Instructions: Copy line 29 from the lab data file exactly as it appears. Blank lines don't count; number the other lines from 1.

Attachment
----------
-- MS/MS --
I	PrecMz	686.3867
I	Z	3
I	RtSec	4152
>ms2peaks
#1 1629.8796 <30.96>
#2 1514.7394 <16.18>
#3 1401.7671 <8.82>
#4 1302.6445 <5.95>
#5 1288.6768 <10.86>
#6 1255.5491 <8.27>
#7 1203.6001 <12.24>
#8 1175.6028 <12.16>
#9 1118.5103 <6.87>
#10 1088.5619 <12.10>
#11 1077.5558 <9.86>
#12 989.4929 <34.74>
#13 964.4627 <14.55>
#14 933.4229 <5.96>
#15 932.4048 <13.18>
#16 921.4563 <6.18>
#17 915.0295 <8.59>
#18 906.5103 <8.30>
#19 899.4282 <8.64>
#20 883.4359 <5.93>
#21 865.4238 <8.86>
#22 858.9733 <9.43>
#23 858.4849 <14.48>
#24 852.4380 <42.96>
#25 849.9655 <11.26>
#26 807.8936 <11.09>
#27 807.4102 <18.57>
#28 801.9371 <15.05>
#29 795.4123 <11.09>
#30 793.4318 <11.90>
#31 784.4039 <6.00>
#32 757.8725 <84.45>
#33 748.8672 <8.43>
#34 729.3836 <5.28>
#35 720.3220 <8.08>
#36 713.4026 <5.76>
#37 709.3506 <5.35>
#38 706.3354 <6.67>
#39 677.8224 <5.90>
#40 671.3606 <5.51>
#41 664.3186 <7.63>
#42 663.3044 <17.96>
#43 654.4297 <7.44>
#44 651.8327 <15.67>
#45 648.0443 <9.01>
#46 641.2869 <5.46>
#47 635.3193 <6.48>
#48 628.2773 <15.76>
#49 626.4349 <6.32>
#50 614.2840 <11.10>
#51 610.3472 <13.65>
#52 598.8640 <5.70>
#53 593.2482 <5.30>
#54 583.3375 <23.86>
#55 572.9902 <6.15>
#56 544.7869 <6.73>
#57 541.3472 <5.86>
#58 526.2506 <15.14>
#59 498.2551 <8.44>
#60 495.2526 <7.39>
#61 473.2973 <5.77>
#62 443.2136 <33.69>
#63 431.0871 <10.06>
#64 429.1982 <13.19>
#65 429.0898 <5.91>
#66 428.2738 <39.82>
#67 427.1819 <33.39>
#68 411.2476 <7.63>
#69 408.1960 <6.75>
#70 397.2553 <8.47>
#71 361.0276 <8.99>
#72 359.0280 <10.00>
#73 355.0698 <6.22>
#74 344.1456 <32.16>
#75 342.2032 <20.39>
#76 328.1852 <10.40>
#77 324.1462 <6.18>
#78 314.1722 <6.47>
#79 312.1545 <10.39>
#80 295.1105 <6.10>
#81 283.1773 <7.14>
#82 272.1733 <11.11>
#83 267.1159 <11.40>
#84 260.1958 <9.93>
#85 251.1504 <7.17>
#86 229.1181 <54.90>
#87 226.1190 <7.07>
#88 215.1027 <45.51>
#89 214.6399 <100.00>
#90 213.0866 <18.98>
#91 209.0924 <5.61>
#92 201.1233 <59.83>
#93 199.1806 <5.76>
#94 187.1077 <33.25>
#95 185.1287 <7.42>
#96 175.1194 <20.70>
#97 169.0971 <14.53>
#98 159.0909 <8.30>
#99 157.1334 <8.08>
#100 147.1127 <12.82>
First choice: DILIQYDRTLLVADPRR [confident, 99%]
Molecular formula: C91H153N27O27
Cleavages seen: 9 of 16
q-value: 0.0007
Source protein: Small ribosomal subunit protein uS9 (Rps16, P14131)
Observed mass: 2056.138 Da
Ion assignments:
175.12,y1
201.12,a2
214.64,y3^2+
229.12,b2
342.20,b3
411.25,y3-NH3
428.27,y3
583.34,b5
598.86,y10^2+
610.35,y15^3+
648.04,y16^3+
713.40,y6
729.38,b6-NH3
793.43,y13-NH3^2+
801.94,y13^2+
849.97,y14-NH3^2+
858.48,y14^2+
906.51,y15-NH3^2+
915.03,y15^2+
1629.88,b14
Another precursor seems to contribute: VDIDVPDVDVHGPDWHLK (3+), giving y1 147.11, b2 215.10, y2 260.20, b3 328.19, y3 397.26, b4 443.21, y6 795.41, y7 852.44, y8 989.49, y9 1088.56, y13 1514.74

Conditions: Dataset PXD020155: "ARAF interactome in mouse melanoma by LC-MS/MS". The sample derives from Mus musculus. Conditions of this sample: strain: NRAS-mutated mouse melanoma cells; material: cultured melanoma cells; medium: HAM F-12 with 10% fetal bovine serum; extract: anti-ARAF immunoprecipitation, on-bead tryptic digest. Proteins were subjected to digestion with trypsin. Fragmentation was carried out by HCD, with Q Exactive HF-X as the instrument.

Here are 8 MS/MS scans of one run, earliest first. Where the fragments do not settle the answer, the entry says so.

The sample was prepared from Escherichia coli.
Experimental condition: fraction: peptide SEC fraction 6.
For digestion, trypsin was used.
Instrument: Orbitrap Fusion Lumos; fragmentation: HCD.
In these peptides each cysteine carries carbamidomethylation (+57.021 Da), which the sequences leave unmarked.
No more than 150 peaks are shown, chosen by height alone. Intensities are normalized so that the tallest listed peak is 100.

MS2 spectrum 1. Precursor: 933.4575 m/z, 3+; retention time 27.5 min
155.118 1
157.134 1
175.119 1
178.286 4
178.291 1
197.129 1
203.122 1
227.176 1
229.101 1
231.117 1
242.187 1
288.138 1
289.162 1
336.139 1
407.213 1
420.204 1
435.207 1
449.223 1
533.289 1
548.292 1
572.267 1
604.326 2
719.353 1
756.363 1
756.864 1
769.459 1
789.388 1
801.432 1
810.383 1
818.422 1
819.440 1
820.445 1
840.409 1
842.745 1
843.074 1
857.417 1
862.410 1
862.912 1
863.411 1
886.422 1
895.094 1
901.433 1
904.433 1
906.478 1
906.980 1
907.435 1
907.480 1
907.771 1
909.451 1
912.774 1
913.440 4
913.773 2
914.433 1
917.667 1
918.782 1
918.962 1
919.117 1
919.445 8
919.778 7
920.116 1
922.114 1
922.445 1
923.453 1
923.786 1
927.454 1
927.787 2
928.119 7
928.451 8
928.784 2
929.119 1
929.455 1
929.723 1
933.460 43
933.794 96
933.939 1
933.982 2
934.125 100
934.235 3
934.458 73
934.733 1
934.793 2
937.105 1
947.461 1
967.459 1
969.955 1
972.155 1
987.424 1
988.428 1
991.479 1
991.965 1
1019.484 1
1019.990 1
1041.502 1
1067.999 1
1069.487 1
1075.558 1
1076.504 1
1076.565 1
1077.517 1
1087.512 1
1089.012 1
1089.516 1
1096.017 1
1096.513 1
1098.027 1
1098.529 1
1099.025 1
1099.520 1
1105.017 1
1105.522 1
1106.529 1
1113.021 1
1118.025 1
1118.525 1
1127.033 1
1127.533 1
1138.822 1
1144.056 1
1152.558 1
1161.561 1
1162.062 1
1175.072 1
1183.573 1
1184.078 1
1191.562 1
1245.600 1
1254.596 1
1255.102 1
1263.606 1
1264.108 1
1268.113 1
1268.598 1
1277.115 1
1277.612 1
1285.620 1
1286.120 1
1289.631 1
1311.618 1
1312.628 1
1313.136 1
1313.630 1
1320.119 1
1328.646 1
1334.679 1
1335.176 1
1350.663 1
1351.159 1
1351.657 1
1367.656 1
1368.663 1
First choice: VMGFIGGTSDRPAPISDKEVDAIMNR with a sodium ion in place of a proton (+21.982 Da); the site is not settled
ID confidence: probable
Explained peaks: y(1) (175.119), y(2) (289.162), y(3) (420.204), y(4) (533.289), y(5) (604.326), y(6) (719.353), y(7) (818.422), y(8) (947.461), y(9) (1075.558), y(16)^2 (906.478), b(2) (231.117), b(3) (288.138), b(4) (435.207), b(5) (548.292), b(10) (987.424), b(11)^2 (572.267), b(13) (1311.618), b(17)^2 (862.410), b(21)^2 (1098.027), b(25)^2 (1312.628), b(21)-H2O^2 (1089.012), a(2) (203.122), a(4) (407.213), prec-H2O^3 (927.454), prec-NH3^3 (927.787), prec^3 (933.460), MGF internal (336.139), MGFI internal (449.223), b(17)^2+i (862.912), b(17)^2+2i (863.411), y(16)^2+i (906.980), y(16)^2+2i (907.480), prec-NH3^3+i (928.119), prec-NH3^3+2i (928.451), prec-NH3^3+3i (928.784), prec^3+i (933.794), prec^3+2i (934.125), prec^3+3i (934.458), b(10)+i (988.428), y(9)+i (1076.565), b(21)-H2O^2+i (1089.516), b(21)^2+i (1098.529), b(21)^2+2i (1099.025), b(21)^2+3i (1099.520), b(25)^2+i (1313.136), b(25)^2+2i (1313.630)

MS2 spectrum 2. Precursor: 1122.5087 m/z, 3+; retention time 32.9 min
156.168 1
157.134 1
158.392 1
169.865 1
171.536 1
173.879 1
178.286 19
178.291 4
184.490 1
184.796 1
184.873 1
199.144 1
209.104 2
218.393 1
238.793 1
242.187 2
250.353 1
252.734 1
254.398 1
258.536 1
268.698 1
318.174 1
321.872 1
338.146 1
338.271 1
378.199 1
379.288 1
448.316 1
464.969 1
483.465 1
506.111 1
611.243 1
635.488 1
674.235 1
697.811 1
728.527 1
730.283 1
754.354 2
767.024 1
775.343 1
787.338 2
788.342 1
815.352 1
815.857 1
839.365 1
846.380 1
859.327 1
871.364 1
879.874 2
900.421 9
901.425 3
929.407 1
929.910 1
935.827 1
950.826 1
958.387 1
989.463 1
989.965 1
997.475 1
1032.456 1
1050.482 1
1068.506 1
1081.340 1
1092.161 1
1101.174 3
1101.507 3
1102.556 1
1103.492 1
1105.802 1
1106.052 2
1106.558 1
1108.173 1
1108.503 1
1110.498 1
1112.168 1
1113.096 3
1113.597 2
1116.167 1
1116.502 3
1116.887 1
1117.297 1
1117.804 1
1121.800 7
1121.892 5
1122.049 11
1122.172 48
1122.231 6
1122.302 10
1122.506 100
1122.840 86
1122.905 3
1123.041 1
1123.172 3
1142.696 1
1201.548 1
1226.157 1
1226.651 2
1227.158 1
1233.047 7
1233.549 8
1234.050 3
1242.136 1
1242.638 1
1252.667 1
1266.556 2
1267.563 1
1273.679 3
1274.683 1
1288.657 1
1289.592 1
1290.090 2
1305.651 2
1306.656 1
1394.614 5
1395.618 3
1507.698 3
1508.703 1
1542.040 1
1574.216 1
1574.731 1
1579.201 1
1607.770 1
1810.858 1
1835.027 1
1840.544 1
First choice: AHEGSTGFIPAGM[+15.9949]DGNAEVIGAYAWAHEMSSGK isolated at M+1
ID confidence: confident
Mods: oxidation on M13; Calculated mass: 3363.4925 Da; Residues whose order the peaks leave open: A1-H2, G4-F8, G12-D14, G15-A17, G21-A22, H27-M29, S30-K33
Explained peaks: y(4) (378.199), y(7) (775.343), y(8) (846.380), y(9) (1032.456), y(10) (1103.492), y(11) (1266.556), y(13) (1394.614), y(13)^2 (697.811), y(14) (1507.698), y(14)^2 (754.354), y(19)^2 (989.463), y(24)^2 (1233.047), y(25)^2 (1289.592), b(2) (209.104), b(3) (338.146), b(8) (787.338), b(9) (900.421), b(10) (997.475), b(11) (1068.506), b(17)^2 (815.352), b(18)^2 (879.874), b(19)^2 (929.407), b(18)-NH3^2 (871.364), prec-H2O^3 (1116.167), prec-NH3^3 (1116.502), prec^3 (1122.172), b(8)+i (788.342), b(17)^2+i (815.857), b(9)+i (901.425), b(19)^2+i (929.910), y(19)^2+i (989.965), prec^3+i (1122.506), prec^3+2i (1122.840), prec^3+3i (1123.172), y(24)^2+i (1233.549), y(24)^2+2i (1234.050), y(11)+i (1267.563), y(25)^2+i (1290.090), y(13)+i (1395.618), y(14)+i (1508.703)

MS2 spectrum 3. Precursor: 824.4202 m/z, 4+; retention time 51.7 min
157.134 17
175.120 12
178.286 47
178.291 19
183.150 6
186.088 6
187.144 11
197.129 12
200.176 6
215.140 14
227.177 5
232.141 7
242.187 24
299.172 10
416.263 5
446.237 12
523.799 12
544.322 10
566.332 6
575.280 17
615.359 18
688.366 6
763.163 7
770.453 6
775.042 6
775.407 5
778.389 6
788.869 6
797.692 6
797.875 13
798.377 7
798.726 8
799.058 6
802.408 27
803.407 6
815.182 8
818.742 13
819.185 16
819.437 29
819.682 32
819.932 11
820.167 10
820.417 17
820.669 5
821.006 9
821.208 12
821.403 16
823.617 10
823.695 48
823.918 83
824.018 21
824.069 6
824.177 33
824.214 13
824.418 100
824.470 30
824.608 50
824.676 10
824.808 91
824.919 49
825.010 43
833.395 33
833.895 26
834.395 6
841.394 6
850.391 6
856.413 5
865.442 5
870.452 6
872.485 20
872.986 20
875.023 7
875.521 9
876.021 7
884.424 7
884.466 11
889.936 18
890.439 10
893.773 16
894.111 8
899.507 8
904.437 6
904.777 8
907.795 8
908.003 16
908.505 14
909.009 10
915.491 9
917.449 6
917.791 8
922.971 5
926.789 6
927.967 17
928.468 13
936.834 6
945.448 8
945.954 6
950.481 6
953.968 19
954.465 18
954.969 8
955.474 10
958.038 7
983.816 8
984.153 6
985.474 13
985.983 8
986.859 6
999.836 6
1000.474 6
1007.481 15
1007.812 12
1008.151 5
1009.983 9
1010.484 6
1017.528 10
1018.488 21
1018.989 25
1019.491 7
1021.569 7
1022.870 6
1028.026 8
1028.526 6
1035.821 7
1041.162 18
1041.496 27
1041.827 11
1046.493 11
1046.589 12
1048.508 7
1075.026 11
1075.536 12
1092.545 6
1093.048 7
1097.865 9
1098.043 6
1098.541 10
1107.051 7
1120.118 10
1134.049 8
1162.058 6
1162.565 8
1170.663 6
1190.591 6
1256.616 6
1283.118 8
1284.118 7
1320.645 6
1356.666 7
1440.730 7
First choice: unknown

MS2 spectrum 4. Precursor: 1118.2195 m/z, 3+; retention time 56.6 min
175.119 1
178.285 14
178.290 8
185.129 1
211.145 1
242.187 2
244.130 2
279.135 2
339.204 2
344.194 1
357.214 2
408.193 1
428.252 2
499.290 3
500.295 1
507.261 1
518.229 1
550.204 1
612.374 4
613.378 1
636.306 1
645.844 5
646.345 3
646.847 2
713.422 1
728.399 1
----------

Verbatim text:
#24 852.4380 <42.96>